Santa Monica’s elected officials spared no time in sharing their intention of halting the construction of 16 new residential developments that have secured vested rights to be built across town.
The new developments, most of which are between nine and 15 stories tall, came about in a flurry of applications in just the past few weeks, all falling under what’s known as the “builder’s remedy.”
From February to October of this year, state rules suspended Santa Monica’s ability to reject qualifying applications for housing developments that include at least 20% affordable units or 100% moderate units, since its Housing Element was out of compliance. That fast-track application process is colloquially called the builder’s remedy. In that window, developers applied for 16 medium- and large-scale residential projects totaling 4,562 new housing units, much to the chagrin of councilmembers and evident schadenfreude of housing advocates.
California Department of Housing and Community Development (HCD) has now accepted the City’s revised Housing Element, but the projects are now in the pipeline and outside City control — according to indications from HCD. But Santa Monica is not taking “no” for an answer.
Ahead of the Tuesday Santa Monica City Council meeting, three councilmembers — Phil Brock, Christine Parra and Oscar de la Torre — placed an item on the agenda asking city staff to “hire appropriate outside legal counsel to conduct a thorough review and write a report regarding the City’s legal options and remedies, including rejecting the applications under all applicable laws.”
On Tuesday, the City Manager and City Attorney both prepared statements in response to the Housing Element fiasco and resulting builder’s remedy applications.
Between Feb. 8 and Oct. 14, HCD considered Santa Monica’s Housing Element to be out of compliance, but in that time the City was working to meet the state’s requirements.
By Sept. 6, it appeared City staff had finally struck the right note: HCD delivered a letter notifying staff the latest Housing Element draft had been found to be “substantially in compliance” and that, if submitted as drafted, it would be accepted. Nearly three weeks later, the City continued the process, posting the draft document to the City’s website for a mandatory seven-day review.
That review period ended Oct. 4. Then, on Oct. 11, City Council took up the item and, after a lengthy hearing, approved the final draft. It was then submitted to HCD where it gained final approval on Oct. 14.
But it was within this time span that nearly all of the builder’s remedy projects were submitted.
According to City Attorney Doug Sloan, that was the City’s best argument to stop construction on 15 of the 16 projects.
“We will be making a good argument that, as of the date we received a letter from HCD saying where you were in compliance, that that was really the cutoff — we were in substantial compliance at that point,” Sloan said. “And so, some of these builder’s remedy applications we received after that, we may not have to treat that way.”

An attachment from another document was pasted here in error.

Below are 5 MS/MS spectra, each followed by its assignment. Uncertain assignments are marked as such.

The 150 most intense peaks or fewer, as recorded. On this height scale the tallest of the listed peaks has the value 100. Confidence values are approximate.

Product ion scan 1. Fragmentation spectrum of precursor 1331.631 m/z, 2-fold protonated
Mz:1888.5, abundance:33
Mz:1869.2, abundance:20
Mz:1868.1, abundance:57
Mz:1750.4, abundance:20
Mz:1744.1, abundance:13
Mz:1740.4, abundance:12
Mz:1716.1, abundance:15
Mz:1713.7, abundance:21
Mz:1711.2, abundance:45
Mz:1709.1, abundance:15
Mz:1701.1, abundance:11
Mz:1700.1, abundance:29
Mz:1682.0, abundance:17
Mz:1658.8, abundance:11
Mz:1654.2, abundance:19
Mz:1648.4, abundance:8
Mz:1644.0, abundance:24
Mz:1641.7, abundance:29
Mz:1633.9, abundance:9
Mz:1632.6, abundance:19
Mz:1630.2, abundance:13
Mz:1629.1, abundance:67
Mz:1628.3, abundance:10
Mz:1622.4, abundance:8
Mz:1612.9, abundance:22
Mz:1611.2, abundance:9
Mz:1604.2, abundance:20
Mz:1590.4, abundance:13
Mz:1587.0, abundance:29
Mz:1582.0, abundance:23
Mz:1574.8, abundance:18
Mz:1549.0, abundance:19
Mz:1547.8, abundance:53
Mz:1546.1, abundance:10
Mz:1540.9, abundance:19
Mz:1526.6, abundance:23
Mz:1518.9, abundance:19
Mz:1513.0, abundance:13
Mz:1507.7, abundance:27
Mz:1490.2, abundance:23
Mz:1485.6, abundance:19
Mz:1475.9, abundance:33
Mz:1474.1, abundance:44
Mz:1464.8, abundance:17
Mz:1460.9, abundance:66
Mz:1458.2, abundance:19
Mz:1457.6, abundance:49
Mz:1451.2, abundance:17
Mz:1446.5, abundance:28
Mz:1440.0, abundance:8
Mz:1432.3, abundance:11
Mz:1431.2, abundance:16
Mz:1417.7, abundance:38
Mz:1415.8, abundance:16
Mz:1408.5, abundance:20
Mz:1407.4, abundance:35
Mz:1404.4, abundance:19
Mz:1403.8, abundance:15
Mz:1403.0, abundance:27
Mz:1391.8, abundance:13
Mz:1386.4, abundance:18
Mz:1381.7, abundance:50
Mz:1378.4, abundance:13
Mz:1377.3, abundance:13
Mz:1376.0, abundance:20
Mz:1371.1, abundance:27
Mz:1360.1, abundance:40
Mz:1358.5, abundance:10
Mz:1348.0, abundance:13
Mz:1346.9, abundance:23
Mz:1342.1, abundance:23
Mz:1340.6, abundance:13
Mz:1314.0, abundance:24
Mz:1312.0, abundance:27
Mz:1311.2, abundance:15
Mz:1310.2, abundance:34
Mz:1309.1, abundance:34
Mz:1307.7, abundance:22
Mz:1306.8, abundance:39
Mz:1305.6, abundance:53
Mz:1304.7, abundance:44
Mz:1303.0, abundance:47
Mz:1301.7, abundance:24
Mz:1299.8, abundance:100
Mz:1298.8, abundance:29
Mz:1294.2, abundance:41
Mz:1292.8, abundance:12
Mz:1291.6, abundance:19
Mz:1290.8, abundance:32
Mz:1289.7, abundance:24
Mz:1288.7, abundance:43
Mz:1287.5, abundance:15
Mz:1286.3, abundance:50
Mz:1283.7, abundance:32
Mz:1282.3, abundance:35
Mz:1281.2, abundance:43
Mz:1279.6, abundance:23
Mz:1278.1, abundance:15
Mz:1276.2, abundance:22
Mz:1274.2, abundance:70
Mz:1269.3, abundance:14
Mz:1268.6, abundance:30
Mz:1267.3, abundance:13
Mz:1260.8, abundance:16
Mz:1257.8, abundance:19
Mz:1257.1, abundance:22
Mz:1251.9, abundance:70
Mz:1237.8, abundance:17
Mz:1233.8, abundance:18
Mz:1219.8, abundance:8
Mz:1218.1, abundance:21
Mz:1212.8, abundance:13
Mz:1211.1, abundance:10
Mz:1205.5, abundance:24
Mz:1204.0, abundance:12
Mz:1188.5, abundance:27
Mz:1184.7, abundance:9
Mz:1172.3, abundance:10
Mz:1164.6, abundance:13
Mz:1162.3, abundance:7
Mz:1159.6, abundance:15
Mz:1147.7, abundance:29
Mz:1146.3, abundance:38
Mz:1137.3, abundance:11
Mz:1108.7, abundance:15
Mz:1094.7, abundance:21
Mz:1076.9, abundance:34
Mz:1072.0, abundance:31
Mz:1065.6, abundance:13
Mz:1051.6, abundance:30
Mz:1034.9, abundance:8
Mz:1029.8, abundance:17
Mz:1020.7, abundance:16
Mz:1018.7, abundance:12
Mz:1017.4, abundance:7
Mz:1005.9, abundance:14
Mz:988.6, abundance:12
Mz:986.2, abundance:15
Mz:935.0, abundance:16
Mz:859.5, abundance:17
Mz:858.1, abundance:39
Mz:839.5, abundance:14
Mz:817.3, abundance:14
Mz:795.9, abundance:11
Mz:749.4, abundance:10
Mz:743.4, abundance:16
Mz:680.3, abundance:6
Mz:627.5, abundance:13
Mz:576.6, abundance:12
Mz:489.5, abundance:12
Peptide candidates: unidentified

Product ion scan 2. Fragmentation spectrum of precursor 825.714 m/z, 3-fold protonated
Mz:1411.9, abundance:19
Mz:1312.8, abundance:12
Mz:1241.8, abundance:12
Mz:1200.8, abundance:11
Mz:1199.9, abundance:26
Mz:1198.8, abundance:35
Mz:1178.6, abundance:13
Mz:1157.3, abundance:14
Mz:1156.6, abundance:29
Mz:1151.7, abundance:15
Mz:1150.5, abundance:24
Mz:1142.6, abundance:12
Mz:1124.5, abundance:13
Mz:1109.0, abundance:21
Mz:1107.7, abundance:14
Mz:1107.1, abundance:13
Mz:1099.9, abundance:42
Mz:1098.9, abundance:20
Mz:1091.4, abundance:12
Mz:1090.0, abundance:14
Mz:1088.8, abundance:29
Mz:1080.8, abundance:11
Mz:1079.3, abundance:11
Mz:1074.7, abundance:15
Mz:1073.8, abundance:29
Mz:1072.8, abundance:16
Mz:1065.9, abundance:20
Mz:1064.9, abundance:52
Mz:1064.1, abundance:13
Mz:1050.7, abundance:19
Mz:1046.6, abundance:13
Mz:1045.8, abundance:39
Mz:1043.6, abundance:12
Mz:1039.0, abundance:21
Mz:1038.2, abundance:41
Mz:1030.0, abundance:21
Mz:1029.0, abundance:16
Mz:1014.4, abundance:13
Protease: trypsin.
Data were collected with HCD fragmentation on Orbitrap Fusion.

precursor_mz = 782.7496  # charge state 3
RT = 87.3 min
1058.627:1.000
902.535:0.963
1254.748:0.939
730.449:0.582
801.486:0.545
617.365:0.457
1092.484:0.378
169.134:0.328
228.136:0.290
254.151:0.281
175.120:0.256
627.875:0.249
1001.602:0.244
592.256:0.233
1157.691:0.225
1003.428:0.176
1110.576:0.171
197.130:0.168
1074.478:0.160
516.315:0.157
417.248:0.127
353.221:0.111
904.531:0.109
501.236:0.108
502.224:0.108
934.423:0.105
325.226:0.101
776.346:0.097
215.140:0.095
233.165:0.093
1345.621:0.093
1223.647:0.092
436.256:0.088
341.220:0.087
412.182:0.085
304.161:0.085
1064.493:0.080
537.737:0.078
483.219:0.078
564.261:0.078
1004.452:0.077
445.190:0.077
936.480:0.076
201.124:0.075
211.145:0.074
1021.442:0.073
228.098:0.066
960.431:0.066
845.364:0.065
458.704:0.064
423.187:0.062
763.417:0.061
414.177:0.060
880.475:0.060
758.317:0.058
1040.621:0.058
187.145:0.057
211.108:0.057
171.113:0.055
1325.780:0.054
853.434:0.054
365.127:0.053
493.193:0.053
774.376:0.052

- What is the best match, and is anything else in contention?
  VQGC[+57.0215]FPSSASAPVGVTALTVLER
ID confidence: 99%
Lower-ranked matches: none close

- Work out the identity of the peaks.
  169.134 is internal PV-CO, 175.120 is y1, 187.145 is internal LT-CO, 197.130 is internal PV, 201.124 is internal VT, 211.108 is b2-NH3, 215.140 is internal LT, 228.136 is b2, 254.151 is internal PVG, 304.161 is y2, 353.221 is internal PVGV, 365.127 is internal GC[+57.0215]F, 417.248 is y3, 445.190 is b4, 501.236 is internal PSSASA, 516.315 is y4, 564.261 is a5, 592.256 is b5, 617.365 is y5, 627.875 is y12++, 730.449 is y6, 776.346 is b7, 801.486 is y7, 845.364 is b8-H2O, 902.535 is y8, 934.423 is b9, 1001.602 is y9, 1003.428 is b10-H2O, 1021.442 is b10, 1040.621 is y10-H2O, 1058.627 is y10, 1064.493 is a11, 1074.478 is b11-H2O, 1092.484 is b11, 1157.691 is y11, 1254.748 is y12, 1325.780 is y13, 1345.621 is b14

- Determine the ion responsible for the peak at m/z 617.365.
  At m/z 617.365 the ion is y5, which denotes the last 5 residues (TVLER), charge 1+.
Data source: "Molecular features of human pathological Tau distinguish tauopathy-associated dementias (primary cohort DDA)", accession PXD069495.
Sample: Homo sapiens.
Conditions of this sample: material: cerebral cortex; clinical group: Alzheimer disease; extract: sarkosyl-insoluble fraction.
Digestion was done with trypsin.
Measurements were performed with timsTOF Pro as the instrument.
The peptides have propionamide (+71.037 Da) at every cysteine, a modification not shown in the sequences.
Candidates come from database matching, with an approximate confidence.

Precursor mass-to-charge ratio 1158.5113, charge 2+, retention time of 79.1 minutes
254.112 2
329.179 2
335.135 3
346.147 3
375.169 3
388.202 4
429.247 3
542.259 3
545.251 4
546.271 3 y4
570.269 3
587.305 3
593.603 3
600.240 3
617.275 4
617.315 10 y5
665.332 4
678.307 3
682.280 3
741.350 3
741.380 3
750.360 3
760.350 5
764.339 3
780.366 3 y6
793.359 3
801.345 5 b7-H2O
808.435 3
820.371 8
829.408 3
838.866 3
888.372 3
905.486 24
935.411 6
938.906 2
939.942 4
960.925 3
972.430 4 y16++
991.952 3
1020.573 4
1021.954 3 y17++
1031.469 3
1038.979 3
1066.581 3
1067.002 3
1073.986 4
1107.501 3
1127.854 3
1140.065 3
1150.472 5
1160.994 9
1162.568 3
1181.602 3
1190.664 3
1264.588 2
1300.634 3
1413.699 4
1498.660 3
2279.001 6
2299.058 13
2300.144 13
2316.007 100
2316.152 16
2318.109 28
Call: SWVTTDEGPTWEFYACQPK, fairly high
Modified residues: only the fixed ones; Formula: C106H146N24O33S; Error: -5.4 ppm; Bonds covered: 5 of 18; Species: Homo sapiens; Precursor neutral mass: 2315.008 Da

Sloan also insisted there was no way the city could have avoided falling into the predicament.
“I don’t think over the last 18 months the council or staff could have done anything differently to avoid being where we are,” Sloan said, repeating the sentiment twice more in his brief remarks.
There was no immediate action taken at the Tuesday meeting, and councilmembers disagreed on whether or not the legal tactic would be effective.
It was also clear from various statements that both staff and council were on untrod territory.
“I know, nobody’s crystal ball works very well, since this is sort of new territory for everyone, but assuming that we get the applications and they [applicants] comply with what they’re supposed to do … are we putting ourselves at risk of litigation if we don’t process them as builder’s remedy projects on the grounds that September 6 and October 14 are not the date?” Councilmember Gleam Davis asked.
City Manager David White said the City would be seeking more clarity on that issue, mentioning in his response that, “we haven’t been in this position before.”
Davis’ colleague, Parra, said she felt confident the City could prevail.
“I’m going to disagree a little bit with Councilmember Davis, just because I also have been doing some research and I know that this is new territory, and there have been some opinions out there that potentially say that when you have a substantial compliance letter, if you will, from HCD, that could be deemed the official date of compliance,” Parra said.
Sloan said the City would be communicating with other cities in similar positions; he expressed hope that another City might “test the issue” so Santa Monica could see how the argument holds up without incurring its own legal expense. But time is not unlimited.
Developers under the builder’s remedy have six months to submit lengthier formal applications for the projects, at which point the City will need to begin its permitting process or risk likely legal action.